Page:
Principal components analyses (PCA) were conducted on the 17 BQS-SAT importance ratings. The number of components retained was determined using scree test (Cattell, 1966), minimum average partial (MAP; Velicer, 1976), and parallel analysis (Horn, 1965). Parallel analysis and MAP have been found to be one of the most consistently accurate methods for determining the number of components to retain (Zwick, & Velicer, 1986).
For validation analyses, correlations with importance ratings were used. Number of barriers endorsed was not used as it would double the number of analyses and because endorsement of most items were validated by Asher et al. (2003). Multiple regressions were not used because the purpose is to validate the individual scales, not to test hypotheses about common relationships. Alpha was set at .05 for each type of validity because it is important to detect each relationship and we are not testing theoretical hypotheses.
Construct validity was assessed by examining the correlations of BQS-SAT importance ratings with smoking rate and nicotine dependence. We expected that higher BQS-SAT scores would be positively correlated with nicotine dependence and cigarettes smoked per day since more barriers or more important barriers to smoking abstinence are likely to be perceived by people with greater tobacco involvement and difficulty refraining from smoking in various situations. Concurrent validation variables included smoking cessation self-efficacy, motivation to change smoking, smoking decisional balance, and positive smoking expectancies. We expected that higher BQS-SAT scores would be correlated with more positive expected effects of smoking (SEQ) and pros of smoking, and less self-efficacy about quitting smoking (Smoking Temptations Inventory) and less motivation to quit (Contemplation Ladder). We expected that those with more substance involvement, as measured by the ASI Severity Index, may have higher BQS-SAT scores particularly due to the importance of the four items about effects on sobriety. Discriminant validity was assessed using correlations with demographic variables as these would not theoretically be expected to correlate with BQS-SAT scores.
The PCA results found that the scree test, parallel analysis, and MAP test retained two components. All items loaded .40 or greater on the components and so were retained. The first component accounted for 38.7% of total item variance and consisted of 14 items measuring general barriers (including sobriety-related barriers). The second component accounted for 10.71% of total item variables and consisted of 3 items measuring weight concerns. The items and their component loadings are presented in Table 1.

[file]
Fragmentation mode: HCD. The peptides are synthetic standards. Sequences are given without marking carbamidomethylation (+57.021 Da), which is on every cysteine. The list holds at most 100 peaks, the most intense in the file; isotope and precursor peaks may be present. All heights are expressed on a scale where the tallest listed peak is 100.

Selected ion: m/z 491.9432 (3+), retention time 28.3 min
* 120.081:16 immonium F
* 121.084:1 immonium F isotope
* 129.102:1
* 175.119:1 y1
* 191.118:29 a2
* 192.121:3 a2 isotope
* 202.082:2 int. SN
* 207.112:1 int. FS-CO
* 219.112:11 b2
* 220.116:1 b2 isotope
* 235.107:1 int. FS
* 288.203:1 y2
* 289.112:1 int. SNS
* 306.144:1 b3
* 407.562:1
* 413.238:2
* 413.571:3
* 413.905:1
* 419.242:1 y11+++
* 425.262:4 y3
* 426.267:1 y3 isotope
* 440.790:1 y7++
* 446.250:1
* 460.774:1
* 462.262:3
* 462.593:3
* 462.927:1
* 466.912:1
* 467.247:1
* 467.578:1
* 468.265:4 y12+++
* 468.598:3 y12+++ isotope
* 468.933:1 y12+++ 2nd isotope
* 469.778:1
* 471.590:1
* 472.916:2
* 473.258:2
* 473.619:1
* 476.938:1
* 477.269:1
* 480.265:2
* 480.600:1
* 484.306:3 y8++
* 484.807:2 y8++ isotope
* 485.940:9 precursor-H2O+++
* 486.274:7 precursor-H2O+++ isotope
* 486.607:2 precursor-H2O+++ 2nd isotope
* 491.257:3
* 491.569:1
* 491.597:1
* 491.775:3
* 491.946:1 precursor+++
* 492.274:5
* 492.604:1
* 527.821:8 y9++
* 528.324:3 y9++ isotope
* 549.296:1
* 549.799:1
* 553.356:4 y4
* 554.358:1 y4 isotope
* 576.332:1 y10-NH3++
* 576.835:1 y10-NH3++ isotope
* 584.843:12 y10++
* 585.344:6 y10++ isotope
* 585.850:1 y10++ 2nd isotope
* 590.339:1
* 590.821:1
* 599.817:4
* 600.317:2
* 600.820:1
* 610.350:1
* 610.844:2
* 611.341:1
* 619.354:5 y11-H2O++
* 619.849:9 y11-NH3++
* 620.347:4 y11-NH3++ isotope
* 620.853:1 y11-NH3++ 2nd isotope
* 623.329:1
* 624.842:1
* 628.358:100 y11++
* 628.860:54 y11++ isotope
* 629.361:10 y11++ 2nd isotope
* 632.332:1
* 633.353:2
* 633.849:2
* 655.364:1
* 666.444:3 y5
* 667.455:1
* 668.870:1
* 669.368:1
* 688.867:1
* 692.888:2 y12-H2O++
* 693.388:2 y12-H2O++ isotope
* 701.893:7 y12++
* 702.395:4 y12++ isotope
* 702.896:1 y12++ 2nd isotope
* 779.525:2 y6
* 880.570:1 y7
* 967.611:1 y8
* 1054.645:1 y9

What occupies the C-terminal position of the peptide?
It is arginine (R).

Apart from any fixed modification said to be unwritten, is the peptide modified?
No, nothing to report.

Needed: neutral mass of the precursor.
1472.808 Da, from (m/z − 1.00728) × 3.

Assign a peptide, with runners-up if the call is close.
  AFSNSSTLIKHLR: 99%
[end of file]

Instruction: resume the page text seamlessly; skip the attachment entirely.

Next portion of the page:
BQS-SAT scores were calculated by taking the mean of the importance ratings. The BQS-SAT general barriers score ranged from 0 to 4.86 (M = 2.53; SD = 1.19) and the BQS-SAT weight concern score ranged from 0 to 5.00 (M = 2.62; SD = 2.62). The BQS-SAT scales yielded high internal consistency coefficients (Cronbach's α), as presented in Table 1. The mean of the number of barriers endorsed ranged from 0 to 14 (M = 9.84; SD = 3.91) for BQS-SAT general barriers, and 0 to 3 (M = 2.27, SD = 1.11) for BQS-SAT weight concerns.
Table 2 displays the mean and standard deviation of the validation variables, as well as the correlations between BQS-SAT scale scores and validation variables.
As seen in Table 2, BQS-SAT general barriers scale correlated significantly with FTND and cigarettes smoked per day before entering substance abuse treatment, indicating that higher dependence and smoking rate was associated with more importance of barriers. BQS-SAT weight concerns also correlated significantly with FTND.
BQS-SAT general barriers score was significantly positively correlated with positive effects of smoking, pros of smoking, and drug severity index, and was significantly negatively correlated with self-efficacy (Smoking Temptations Inventory) and with motivation (Smoking Contemplation Ladder). BQS-SAT weight concerns was positively correlated with pros of smoking and negatively correlated with self-efficacy.
BQS-SAT was not related to marital status or years of education. BQS-SAT general and weight concerns scores were higher for females, M = 2.72 ± 1.22 (SD) for general barriers and M = 3.31 ± 1.68 for weight concern barriers, than for males, M = 2.29± 1.13 for general barriers and M =1.77 ± 1.49 for weight concerns. General barriers were higher for whites, M = 2.63 ± 1.19, than non-whites, M = 2.08 ± 1.06, and were greater with age.
Participants were 340 smokers in residential SUD treatment participating in a larger study (Rohsenow, Tidey, Martin, Colby, & Monti, 2014) who had smoked 10 or more cigarettes per day for the past 6 months (excluding times when in restricted environment or ill), who were medically eligible for nicotine patch and not involved in any smoking cessation treatment. Exclusionary criteria included current use of any smoking cessation treatment or medication, psychosis, or medical exclusions for nicotine patch. Participants did not need to be motivated to quit smoking to participate. In the study, all received smoking counseling (4 weeks of brief advice, same as in Rohsenow et al., 2015) and transdermal nicotine replacement for 8 weeks, with half randomized to contingency management for smoking cessation and half to noncontingent payments. The research procedures were approved by the Institutional Review Board of Brown University.
The sample consisted of 229 (77%) men and 111 (33%) women. Participants ranged in age from 19 to 62 years (M = 37, SD = 10.04). The majority of participants (86%) were White, 10% were Black, 4% were of other races, and 8% identified as Hispanic. The average education of the sample was 12.0 years (SD = 2.1, range = 5 to 22 years). Using the SCID-IV, 230 (76%) met lifetime diagnostic criteria for alcohol abuse or dependence, 60% met criteria for cocaine abuse or dependence, 40% for marijuana abuse or dependence, and 49% for opiate abuse or dependence.